Auto Electronics

STMicro and NAVTEQ combine road map and position data for driver safety

STMicroelectronics and NAVTEQ are collaborating on development of a Map and Positioning Engine (MPE) that combines a digital road map with positioning data for advanced driver assistance applications such as curve over-speed warning or adaptive headlight control. It’s intended to enhance driver safety and convenience even when a driver navigation system is not resident.

Knowing the distance to an upcoming curve and the curve’s radius, the ST engine with a NAVTEQ MPE map can enable applications that calculate a maximum speed to safely negotiate the curve and warn the driver visually, acoustically, or haptically – or even reduce the speed automatically, if the vehicle’s speed exceeds this limit.

The MPE can also enable applications that generate a warning message or prevent acceleration by the adaptive cruise control when the vehicle is in a freeway exit lane, in a speed-limited urban area, or approaching traffic lights over the next hill.

Other potential applications include adaptive headlight control and optimized slope driving. For example, when the vehicle is approaching a curve, the headlights can be turned exactly into the direction the vehicle will go, even before the curve is reached. The slope information can be coupled with the vehicle's powertrain to recognize a particular hill and help the driver choose the most efficient acceleration or gear shift for fuel economy and smooth driving.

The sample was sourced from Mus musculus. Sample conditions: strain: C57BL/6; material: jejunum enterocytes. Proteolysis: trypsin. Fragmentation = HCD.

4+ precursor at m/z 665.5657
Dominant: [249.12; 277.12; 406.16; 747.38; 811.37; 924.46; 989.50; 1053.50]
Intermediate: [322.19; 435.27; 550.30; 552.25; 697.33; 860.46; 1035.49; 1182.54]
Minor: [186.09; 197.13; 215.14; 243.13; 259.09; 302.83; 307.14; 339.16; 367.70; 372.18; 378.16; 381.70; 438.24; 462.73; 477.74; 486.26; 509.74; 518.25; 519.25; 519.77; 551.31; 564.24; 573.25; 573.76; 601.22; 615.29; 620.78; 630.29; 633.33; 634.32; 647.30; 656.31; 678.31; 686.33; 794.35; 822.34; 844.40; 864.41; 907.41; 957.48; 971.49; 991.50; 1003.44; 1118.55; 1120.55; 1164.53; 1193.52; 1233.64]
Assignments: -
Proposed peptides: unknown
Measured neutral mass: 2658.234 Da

Key elements of the MPE are ST’s GPS technology and the NAVTEQ MPE map containing ADAS (advanced driver assistance systems) road geometry, topology, and additional attributes, such as the number of lanes, or speed limits.

The current vehicle position is matched to upcoming road segments in the map and NAVTEQ’s patented Electronic Horizon technology interprets attributes on the road ahead to deliver essential predictive road information that could warn or aid the driver of a potentially dangerous situation.

The MPE can be implemented in a module about the size of a credit card that would operate on the vehicle’s CAN bus or be embedded in another sensor or electronic control unit in the car. Engineers could deploy ADAS applications independent of standard vehicle navigation systems.

“ST has done a masterful job of implementing our Map and Positioning Engine and realizing our vision of bringing the critical efficiency, safety and convenience features to all vehicles,” said Bob Denaro, NAVTEQ vice president of ADAS.

“The ability to provide predictive road information and help both the driver and vehicle better react to current conditions represents a quantum leap in thinking about digital maps and GPS positioning in the car,” said Kevin Gagnon, vice president of STMicroelectronics’ Automotive Business Unit.

The Map and Positioning Engine prototype modules are available from ST.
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